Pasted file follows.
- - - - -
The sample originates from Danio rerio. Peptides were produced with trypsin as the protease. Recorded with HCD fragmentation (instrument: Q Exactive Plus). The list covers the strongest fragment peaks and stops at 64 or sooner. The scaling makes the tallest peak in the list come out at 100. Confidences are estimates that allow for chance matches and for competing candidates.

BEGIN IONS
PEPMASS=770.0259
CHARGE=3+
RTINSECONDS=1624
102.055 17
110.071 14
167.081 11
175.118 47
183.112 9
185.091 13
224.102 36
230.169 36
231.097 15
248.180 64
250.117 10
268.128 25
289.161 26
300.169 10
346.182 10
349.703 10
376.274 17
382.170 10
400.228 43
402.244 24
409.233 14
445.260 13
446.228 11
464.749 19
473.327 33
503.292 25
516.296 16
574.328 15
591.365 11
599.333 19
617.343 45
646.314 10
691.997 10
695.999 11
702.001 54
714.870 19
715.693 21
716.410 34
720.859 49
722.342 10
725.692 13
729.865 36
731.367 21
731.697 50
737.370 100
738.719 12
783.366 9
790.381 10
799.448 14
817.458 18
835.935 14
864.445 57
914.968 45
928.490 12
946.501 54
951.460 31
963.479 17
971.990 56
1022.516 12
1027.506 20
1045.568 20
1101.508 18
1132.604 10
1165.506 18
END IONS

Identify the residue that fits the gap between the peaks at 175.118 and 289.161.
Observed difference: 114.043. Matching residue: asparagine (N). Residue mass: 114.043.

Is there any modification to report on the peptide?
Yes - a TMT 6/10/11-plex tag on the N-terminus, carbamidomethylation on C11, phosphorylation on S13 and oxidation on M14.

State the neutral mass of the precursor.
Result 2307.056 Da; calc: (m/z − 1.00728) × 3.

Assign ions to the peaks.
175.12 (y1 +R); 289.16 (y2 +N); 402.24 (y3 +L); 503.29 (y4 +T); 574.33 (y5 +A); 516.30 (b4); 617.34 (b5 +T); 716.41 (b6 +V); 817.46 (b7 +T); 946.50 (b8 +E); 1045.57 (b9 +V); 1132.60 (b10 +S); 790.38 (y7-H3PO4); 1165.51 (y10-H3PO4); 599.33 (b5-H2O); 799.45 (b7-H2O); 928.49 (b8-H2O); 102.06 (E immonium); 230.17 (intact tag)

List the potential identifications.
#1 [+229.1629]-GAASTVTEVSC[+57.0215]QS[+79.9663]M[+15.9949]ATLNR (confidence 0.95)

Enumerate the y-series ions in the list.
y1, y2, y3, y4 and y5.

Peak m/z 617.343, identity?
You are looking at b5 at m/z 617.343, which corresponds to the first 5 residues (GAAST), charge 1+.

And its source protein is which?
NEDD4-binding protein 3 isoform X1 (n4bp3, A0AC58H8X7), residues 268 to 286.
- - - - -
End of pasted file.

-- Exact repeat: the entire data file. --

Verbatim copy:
The sample originates from Danio rerio. Peptides were produced with trypsin as the protease. Recorded with HCD fragmentation (instrument: Q Exactive Plus). The list covers the strongest fragment peaks and stops at 64 or sooner. The scaling makes the tallest peak in the list come out at 100. Confidences are estimates that allow for chance matches and for competing candidates.

BEGIN IONS
PEPMASS=770.0259
CHARGE=3+
RTINSECONDS=1624
102.055 17
110.071 14
167.081 11
175.118 47
183.112 9
185.091 13
224.102 36
230.169 36
231.097 15
248.180 64
250.117 10
268.128 25
289.161 26
300.169 10
346.182 10
349.703 10
376.274 17
382.170 10
400.228 43
402.244 24
409.233 14
445.260 13
446.228 11
464.749 19
473.327 33
503.292 25
516.296 16
574.328 15
591.365 11
599.333 19
617.343 45
646.314 10
691.997 10
695.999 11
702.001 54
714.870 19
715.693 21
716.410 34
720.859 49
722.342 10
725.692 13
729.865 36
731.367 21
731.697 50
737.370 100
738.719 12
783.366 9
790.381 10
799.448 14
817.458 18
835.935 14
864.445 57
914.968 45
928.490 12
946.501 54
951.460 31
963.479 17
971.990 56
1022.516 12
1027.506 20
1045.568 20
1101.508 18
1132.604 10
1165.506 18
END IONS

Identify the residue that fits the gap between the peaks at 175.118 and 289.161.
Observed difference: 114.043. Matching residue: asparagine (N). Residue mass: 114.043.

Is there any modification to report on the peptide?
Yes - a TMT 6/10/11-plex tag on the N-terminus, carbamidomethylation on C11, phosphorylation on S13 and oxidation on M14.

State the neutral mass of the precursor.
Result 2307.056 Da; calc: (m/z − 1.00728) × 3.

Assign ions to the peaks.
175.12 (y1 +R); 289.16 (y2 +N); 402.24 (y3 +L); 503.29 (y4 +T); 574.33 (y5 +A); 516.30 (b4); 617.34 (b5 +T); 716.41 (b6 +V); 817.46 (b7 +T); 946.50 (b8 +E); 1045.57 (b9 +V); 1132.60 (b10 +S); 790.38 (y7-H3PO4); 1165.51 (y10-H3PO4); 599.33 (b5-H2O); 799.45 (b7-H2O); 928.49 (b8-H2O); 102.06 (E immonium); 230.17 (intact tag)

List the potential identifications.
#1 [+229.1629]-GAASTVTEVSC[+57.0215]QS[+79.9663]M[+15.9949]ATLNR (confidence 0.95)

Enumerate the y-series ions in the list.
y1, y2, y3, y4 and y5.

Peak m/z 617.343, identity?
You are looking at b5 at m/z 617.343, which corresponds to the first 5 residues (GAAST), charge 1+.

And its source protein is which?
NEDD4-binding protein 3 isoform X1 (n4bp3, A0AC58H8X7), residues 268 to 286.